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Ringo Starr Photograph: The Very Best Of Ringo Review

Compilation. Released 2007.  

BBC Review

The talented Beatle gets due recognition at last...

Chris Jones 2007

At last – the talented one from that group of Liverpudlian, long-haired louts gets his due recognition. While his fellow remaining band fellow sells his soul to a large multi-national beverage franchise the former Richard Starkey keeps a relatively low profile. Probably now more famous in the UK for being the voice of a small blue train, Ringo’s career has been kept alive in the States by his road jaunts with a crew of stellar mates in his All-Starr band. But why has the man who had the first post-Beatles solo hit fallen off the radar to such a large extent? How could we forget the most lovable mop top?

The clue is in the chronology of this fine compilation of hits and choice cuts from the last 35 years. The conspicuous gap between the early 80s and early 90s. Yes, personal demons (now happily defeated) saw to it that Ringo became the unlovable moptop for a while.

But before this unfortunate fall from grace our Ringo was in fact a man who made remarkably fine pop records. Of the eight hits contained here, seven are top tenners. Cleverly he always knew his limitations and wasn’t above a little help from his friends. The cast list on everything from “It Don’t Come Easy” in 1971 to “Hey Baby” from Ringo’s Rotogravure (a record he admits to not even remembering having made) is staggering. Still close buddies with George Harrison (who co-wrote the title track of this compilation and produced his first two hits) and John Lennon (who wrote both “I’m The Greatest” and “(It’s All Down To) Goodnight Vienna)”, Ringo also could call on seemingly every toast-of-Beverly-Hills legend at the time, including Harry Nilsson, Eric Clapton, Billy Preston, Martha Reeves, Jim Keltner, Arif Mardin, Marc Bolan, Elton John and Bernie Taupin…the list is mind-boggling. With this much talent on board no amount of carousing could totally obscure the results.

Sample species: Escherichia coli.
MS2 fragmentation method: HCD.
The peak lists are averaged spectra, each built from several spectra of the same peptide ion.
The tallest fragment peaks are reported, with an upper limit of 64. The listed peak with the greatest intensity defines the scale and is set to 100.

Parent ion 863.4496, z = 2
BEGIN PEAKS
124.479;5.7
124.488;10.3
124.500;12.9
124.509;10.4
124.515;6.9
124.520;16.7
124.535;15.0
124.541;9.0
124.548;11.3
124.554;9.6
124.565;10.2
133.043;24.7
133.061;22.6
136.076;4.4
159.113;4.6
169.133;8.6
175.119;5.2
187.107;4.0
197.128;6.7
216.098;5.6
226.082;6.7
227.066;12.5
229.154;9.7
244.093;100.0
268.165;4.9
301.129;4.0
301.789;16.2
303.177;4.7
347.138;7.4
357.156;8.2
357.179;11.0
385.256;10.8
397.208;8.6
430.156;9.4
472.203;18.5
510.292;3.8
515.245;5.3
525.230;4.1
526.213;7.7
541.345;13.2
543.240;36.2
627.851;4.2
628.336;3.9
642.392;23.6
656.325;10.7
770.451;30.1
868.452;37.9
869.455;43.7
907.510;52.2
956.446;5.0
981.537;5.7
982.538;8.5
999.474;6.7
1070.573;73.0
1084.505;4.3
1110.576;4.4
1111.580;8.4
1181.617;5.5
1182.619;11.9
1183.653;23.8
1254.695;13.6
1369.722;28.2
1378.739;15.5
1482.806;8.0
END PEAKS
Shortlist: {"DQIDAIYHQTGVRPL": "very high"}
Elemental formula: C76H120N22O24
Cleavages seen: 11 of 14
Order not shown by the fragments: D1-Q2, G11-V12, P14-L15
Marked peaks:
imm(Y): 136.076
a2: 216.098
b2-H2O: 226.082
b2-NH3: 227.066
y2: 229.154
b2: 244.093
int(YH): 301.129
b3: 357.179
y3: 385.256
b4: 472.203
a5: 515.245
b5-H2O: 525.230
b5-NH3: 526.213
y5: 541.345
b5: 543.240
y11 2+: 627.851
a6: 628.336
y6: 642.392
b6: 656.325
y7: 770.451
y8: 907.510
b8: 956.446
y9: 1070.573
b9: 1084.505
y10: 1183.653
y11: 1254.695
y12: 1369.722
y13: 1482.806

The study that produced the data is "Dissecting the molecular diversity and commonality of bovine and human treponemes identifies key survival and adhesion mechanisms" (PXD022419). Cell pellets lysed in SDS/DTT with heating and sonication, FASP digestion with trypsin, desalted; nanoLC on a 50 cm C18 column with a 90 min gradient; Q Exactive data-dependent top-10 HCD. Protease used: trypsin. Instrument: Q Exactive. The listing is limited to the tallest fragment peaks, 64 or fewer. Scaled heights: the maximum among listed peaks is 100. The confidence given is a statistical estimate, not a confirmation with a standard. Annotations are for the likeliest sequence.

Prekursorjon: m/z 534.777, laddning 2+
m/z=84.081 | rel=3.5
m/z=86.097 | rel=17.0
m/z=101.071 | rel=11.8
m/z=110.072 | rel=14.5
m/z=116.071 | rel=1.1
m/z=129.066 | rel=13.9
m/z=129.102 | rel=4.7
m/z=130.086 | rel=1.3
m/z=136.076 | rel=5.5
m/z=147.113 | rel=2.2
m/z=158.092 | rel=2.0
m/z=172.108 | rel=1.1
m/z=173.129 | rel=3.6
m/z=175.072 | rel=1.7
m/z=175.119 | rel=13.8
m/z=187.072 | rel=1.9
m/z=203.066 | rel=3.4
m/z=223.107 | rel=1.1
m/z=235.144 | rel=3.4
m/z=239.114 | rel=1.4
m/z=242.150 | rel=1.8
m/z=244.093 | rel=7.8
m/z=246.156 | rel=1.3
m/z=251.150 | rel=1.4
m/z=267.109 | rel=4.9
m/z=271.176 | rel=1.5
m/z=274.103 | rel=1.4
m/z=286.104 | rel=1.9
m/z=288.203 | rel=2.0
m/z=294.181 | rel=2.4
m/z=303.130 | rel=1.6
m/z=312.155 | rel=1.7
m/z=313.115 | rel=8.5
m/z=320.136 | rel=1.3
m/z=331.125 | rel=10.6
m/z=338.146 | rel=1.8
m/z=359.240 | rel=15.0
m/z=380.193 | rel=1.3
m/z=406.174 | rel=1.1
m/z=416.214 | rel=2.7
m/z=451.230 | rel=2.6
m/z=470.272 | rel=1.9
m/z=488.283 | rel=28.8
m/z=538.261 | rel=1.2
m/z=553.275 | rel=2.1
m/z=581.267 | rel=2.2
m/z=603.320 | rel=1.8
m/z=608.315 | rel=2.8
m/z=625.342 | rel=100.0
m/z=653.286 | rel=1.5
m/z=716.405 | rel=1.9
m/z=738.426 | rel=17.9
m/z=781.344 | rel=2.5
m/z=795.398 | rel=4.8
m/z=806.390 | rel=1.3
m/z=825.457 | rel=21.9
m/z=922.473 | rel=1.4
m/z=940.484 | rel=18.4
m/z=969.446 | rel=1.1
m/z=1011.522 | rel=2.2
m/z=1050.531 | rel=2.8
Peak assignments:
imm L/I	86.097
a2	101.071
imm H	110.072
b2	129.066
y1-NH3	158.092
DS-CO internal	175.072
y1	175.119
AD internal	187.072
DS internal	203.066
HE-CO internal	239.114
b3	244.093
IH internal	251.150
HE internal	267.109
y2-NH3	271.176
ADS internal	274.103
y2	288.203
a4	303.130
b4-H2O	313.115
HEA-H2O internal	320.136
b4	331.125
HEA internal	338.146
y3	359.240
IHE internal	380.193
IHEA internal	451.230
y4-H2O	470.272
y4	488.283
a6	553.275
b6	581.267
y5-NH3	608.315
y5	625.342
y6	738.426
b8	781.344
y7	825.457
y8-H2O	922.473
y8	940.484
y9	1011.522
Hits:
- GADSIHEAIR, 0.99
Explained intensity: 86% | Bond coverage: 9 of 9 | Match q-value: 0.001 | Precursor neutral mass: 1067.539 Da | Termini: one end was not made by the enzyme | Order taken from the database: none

Wisely, a large quantity of tracks come from his finest albums, Ringo (including the wonderful “Oh My My”) and its follow-up, Goodnight Vienna. But you also get the title track from his country project, Beaucoup Of Blues, the autobiographical b-side of “It Don’t Come Easy”, “Early 1970”, and even his collaboration with the criminally underrated Jellyfish, “Weight Of The World”.

With candidly direct sleevenotes by the big-nosed one himself, Photograph is a heart-warming reminder that Ringo was always more than a drummer.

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